Biodiversity: Brian Enquist
October 18, 2010 – "Biological Networks and the Scaling of Plant Form, Function, Diversity, and Ecology"
Brian Enquist, Department of Ecology and Evolutionary Biology, University of Arizona & The Santa Fe Institute
Ecology needs a predictive theoretical framework to understand and integrate how plants and ecosystems respond in changing world. However, is it possible to predict attributes of plant function, diversity, or even ecosystem performance from more general first principles? I will discuss new insights from Metabolic Scaling Theory (MST). MST is based on how the geometry of vascular networks underlies individual-level scaling relations for how plants use resources, fill space, and grow. The theory invokes a few key principles – space-filling, biomechanics, and minimization of resource transport costs within hierarchical vascular networks. MST postulates that these principles have primarily shaped the evolution of plant form, function, diversity, and ecology. Recent applications include linking how key functional traits interact to regulate variation in relative growth rates, leaf functioning, and how functional traits covary with each other. These then scale up to determine emergent properties in ecology and the functional trade-off axes that help define plant diversity. Lastly, this talk will also show how functional diversity in plants can then be ‘scaled up’ to predict emergent scaling behavior across diverse forests, including size–frequency distributions, spacing relations, canopy configurations, mortality rates, population dynamics, successional dynamics, and resource flux rates. The theory uniquely makes quantitative predictions for both leaf-level and forest-level scaling exponents and normalizations. A major strength of the theory is that it endeavors to explain a lot with a little. MST is based on a small number of principles and parameters but it makes many quantitative predictions and unifies diverse features of (i) the structure and function of plants; and (ii) plant ecology, community ecology, and ecosystem dynamics.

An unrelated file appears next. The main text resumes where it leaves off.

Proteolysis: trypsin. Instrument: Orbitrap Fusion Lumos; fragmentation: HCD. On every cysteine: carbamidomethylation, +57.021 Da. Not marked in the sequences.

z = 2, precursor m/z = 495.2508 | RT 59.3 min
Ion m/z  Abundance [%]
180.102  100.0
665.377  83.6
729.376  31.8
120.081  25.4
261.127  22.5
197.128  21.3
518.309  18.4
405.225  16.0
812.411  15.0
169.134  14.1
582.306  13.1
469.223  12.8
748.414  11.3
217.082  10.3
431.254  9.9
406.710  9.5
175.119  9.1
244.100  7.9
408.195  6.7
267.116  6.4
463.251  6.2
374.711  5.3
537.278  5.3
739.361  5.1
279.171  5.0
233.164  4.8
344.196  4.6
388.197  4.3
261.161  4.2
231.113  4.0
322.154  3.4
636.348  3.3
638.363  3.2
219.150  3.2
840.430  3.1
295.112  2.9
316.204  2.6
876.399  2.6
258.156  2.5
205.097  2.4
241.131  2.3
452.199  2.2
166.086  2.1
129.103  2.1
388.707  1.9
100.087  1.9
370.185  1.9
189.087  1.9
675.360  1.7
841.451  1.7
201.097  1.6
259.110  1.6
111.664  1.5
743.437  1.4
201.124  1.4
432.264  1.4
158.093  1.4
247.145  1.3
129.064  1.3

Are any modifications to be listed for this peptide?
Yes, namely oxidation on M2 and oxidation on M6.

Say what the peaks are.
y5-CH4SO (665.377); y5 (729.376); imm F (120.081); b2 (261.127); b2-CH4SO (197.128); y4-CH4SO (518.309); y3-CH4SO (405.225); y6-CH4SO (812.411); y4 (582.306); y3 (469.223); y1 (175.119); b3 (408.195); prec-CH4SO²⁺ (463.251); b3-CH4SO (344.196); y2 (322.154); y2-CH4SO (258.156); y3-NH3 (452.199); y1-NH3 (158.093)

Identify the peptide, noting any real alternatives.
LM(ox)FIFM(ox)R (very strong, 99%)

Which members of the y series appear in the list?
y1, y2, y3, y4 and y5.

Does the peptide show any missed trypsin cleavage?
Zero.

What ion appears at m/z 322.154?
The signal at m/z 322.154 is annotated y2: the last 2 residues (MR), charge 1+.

Professor Enquist, a broadly trained plant ecologist, investigates how functional constraints at the level of the individual (anatomical and physiological) influence larger scale ecological and evolutionary patterns. His lab uses both theoretical, computational, biophysical and physiological approaches to address integrative questions related to (1) the evolution of form and functional diversity; (2) the origin of allometric relationships (how characteristics of organisms change with their size) and the scaling of biological processes - 'from cells to ecosystems'; (3) the evolution of life-history and allocation strategies; and (4) community ecology and macroecology. His research also includes the monitoring of long-term dynamics of growth and change within a tropical forest in the Area de Conservation, Guanacaste, Costa Rica.
He is the recipient of an NSF Young Investigators CAREER Award; a Young Investigator Mercer Award from the Ecological Society of America; and a Costa Rican Fulbright Fellow.